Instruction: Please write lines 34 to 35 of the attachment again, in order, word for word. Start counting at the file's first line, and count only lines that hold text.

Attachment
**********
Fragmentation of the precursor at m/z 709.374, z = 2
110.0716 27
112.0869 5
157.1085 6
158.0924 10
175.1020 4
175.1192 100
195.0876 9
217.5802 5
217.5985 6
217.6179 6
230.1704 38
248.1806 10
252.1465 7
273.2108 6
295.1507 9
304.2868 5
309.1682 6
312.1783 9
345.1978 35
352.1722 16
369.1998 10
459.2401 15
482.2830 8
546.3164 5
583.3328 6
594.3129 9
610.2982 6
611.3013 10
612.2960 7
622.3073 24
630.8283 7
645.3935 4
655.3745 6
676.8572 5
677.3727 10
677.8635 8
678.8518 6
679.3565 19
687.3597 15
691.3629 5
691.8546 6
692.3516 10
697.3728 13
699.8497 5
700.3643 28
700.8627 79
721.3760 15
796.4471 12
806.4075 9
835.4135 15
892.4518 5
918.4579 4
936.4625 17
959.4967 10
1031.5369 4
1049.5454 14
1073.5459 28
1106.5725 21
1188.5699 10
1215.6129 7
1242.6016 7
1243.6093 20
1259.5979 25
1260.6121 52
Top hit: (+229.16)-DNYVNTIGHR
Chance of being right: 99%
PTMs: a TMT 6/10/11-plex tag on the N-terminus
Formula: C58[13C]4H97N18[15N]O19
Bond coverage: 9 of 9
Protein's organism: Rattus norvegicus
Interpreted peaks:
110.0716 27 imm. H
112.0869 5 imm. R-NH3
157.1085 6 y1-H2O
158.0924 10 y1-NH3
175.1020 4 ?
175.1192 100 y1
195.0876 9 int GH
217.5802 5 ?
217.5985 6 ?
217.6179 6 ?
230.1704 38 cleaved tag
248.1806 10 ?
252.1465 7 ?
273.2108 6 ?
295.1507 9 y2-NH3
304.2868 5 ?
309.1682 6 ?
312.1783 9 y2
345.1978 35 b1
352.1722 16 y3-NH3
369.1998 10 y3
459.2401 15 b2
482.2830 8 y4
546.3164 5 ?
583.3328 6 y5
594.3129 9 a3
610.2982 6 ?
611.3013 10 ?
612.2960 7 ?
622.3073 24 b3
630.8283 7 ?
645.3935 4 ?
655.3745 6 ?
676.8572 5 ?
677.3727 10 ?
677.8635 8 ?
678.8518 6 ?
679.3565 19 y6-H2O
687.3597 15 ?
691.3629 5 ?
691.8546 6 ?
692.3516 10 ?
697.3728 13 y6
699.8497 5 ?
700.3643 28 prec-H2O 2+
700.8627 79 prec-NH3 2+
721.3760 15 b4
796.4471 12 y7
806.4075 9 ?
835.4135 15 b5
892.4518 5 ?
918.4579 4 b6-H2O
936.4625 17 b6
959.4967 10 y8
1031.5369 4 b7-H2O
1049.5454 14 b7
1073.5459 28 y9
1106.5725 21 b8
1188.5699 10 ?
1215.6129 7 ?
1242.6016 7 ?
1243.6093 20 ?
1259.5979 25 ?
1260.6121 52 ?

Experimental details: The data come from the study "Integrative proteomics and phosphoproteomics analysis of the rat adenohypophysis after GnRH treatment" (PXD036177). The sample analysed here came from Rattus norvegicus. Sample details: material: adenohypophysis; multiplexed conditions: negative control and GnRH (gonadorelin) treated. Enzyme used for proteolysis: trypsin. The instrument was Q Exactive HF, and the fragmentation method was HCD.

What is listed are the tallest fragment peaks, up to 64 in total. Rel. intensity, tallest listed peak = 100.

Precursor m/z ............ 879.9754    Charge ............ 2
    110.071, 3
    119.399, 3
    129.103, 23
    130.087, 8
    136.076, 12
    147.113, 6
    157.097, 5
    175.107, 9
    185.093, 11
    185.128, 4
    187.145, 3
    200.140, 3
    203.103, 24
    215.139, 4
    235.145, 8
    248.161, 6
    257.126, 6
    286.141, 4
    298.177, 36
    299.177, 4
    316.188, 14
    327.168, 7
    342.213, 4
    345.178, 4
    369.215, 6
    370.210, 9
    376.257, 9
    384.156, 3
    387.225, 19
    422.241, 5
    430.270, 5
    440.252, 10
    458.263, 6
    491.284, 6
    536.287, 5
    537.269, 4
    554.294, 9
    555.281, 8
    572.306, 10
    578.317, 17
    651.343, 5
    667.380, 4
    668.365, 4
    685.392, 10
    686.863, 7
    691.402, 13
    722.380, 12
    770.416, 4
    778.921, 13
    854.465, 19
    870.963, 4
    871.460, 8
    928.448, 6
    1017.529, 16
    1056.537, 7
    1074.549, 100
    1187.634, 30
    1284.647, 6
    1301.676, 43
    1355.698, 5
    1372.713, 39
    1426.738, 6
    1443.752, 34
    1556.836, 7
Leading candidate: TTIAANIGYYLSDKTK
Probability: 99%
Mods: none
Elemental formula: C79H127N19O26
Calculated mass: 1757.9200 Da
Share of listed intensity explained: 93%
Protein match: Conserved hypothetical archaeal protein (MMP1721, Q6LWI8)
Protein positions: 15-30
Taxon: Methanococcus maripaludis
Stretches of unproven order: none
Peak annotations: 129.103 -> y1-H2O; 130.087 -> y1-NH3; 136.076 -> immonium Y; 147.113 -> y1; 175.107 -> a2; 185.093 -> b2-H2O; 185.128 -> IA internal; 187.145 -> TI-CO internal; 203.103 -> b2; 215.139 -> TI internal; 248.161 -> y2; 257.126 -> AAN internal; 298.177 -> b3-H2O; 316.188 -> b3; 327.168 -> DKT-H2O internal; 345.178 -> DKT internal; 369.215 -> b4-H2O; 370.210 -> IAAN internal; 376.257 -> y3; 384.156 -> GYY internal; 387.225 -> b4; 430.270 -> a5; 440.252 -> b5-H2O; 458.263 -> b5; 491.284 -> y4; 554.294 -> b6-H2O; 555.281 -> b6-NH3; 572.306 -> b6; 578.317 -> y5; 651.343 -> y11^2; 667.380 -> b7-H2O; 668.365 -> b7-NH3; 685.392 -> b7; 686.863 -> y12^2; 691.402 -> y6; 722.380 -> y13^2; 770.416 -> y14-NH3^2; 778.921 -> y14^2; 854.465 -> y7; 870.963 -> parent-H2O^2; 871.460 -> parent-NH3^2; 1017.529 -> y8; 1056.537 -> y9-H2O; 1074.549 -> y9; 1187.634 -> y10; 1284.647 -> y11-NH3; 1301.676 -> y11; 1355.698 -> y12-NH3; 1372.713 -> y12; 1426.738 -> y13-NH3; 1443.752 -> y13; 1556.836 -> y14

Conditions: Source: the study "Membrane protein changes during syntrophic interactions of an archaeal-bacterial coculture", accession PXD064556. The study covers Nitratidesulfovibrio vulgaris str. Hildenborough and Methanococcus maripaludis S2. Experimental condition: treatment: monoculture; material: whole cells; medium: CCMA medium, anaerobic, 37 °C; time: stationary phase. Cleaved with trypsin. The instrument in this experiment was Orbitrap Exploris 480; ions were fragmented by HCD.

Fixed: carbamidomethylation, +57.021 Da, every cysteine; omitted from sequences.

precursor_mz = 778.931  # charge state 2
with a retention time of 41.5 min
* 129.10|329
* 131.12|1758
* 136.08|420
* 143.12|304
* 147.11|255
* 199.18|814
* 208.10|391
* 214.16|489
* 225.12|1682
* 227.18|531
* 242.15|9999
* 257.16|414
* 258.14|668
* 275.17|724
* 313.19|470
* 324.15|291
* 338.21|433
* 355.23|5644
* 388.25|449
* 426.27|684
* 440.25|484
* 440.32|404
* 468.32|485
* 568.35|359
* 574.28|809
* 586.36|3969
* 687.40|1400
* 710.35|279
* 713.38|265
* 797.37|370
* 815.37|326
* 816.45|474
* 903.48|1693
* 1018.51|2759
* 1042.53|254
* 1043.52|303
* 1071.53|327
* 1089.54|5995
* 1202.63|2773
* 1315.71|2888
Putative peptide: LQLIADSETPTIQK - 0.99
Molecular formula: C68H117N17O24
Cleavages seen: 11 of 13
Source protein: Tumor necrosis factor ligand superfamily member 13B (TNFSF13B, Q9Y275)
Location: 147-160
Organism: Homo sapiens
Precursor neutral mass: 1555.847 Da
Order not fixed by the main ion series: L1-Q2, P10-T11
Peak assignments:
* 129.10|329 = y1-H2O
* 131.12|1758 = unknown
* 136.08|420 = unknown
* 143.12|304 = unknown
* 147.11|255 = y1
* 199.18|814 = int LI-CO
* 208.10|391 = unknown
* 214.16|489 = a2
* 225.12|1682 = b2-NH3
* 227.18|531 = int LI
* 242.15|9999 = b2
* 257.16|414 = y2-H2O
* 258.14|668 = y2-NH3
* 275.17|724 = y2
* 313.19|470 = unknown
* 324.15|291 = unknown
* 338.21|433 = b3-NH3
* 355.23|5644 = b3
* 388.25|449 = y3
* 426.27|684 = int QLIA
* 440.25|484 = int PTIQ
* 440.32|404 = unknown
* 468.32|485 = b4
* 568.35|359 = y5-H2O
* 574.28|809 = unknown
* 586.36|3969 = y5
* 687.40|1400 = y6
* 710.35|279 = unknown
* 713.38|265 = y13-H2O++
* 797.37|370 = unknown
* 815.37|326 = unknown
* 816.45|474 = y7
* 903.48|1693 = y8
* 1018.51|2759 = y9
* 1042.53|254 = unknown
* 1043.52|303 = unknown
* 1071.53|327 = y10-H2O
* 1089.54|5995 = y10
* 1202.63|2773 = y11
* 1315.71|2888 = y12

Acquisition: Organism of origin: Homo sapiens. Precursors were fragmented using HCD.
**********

655.3745 6
676.8572 5